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Editorial: Province, feds fixated on “emergency” powers

Politicians – regardless of their party or ideology – can’t resist the temptation of using government authority to silence their critics and infringe on individual rights.
B.C. legislature building in downtown Victoria. TIMES COLONIST

The Federal Court’s ruling last month that the Justin Trudeau government’s decision to invoke the act “does not bear the hallmarks of reasonableness” is correct.

Instead of admitting they overstepped, the government is appealing the ruling.

“The public safety of Canadians was under threat, our national security, which includes our national economic security, was under threat,” Deputy Prime Minister Chrystia Freeland told reporters.

How can she say that with a straight face?

Canadian public safety and national economic security is under greater threat every day from the opioid crisis, not enough doctors and nurses, and too many prolific criminal offenders, just to name three other social issues, than it ever was from the Freedom Convoy.

Did the protesters stay too long? Did some of them harass downtown Ottawa businesses, residents, and workers? Did some of them say and do stupid things?

Sure, they did, but that hardly warrants invoking the Emergencies Act.

By dragging this out, the Trudeau Liberals continue to prove a central point of the Freedom Convoy: politicians – regardless of their party or ideology – can’t resist the temptation of using government authority to silence their critics and infringe on individual rights.

The BC NDP got into the game in 2023 by updating emergency management regulations to “improve how we manage emergencies like pandemics, floods and wildfires.”

The improvement? Local governments have more responsibility, but the provincial government has more power.

The regional districts of Fraser Fort-George and Peace River have sounded the alarm about the costs, matched by mounting public concern about unchecked government authority during a crisis.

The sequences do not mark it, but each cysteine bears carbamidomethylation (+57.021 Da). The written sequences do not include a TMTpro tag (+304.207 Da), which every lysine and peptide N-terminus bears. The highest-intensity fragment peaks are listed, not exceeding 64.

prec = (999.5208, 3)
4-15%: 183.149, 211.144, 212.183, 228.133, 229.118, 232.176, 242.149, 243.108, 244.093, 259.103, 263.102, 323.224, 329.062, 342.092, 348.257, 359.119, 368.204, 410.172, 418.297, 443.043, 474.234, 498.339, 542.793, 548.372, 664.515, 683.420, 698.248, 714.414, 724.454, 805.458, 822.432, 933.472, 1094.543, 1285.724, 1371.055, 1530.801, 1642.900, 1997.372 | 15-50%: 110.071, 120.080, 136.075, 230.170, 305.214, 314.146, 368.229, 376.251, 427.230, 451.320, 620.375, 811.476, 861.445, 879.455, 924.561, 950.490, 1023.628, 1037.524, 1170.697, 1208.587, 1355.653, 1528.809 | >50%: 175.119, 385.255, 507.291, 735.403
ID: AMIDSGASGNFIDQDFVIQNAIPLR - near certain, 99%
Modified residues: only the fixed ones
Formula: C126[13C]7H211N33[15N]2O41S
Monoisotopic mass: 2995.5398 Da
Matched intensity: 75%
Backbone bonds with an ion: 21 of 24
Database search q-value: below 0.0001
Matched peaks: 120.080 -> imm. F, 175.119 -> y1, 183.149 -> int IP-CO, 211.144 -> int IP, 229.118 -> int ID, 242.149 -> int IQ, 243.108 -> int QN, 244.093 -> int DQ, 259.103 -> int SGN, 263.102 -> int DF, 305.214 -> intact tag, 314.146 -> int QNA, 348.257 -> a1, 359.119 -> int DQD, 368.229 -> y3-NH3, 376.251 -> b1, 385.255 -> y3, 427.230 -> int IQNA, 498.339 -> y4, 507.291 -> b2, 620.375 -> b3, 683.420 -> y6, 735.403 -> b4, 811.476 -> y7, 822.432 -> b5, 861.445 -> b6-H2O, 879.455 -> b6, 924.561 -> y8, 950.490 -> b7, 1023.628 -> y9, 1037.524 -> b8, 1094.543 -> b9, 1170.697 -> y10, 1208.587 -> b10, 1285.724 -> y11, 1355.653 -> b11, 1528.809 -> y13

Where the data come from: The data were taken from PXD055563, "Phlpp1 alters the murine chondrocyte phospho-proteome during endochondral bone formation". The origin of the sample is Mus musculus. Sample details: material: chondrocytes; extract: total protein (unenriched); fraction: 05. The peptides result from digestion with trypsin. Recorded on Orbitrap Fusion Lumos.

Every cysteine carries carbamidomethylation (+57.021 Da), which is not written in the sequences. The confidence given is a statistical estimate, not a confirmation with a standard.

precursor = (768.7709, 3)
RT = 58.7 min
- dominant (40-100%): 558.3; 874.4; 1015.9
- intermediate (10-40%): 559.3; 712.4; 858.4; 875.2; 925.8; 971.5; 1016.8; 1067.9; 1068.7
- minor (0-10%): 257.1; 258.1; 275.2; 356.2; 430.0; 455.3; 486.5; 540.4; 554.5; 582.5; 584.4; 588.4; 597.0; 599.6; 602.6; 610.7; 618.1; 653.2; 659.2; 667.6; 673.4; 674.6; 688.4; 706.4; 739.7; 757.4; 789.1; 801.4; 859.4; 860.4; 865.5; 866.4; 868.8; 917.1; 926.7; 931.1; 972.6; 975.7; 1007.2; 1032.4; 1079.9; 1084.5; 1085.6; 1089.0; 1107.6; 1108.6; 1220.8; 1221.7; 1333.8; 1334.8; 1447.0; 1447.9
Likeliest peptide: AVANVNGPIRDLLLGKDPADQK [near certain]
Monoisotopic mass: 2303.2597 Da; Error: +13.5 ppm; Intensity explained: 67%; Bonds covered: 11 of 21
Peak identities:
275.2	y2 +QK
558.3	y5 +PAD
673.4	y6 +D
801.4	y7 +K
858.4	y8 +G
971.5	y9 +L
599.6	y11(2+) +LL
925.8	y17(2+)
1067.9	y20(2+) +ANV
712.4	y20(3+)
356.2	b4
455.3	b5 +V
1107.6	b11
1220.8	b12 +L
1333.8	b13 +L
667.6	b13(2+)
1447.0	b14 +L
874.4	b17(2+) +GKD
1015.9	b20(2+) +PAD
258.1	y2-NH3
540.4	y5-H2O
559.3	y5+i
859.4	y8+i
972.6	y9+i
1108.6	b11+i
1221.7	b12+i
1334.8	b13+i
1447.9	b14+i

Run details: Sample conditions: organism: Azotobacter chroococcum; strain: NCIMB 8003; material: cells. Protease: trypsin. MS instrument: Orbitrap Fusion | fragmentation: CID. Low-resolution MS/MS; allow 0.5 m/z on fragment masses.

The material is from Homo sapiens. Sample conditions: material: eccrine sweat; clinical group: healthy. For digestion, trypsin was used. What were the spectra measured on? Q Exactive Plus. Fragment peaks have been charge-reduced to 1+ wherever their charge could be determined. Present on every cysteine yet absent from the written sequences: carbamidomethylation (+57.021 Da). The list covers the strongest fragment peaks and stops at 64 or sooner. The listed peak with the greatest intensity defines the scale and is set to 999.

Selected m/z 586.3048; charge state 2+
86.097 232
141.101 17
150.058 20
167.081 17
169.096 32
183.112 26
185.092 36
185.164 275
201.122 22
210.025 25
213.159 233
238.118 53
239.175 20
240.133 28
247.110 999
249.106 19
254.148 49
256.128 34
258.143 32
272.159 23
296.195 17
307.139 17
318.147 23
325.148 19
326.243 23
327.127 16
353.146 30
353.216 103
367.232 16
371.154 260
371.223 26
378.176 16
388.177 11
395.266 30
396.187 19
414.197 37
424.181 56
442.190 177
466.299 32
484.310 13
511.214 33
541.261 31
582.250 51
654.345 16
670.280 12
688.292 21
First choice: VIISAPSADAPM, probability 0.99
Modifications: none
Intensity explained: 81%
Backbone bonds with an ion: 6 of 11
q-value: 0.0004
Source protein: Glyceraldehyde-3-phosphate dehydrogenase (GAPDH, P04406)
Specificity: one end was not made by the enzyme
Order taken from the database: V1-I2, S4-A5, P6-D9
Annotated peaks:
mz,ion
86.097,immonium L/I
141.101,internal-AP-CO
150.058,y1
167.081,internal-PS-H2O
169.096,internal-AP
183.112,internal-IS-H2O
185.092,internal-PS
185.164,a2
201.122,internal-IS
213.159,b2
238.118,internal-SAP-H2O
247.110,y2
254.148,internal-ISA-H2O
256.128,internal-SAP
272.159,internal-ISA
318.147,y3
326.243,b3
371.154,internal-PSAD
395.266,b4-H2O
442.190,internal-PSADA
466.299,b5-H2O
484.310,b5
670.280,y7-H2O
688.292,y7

From COVID-19 pandemic restrictions to wildfire and flooding evacuation orders, most people are willing to comply, but some choose not to.

Such is life in a democracy for elected officials, bureaucrats and citizens living together with a constitution that enshrines individual rights.

Government should have emergency powers but political leaders should only be willing to use them when there are no other options and when all else has failed.

Leaders are caught in a bind because invoking emergency authority sooner rather than later is often seen in the moment and in hindsight as acting quickly and decisively, before the situation escalates.

It’s messy, it’s imperfect, it never goes according to plan, regardless of whether government restricts individual freedoms for the good of the community or not in the face of a crisis.

That’s why those powers should be kept in a glass box with a sign on it that reads: “In case of emergency, break democracy.”

That might help present and future elected officials decide if the crisis before them is actually an emergency or just another problem.

Neil Godbout is the editor of the Prince George Citizen.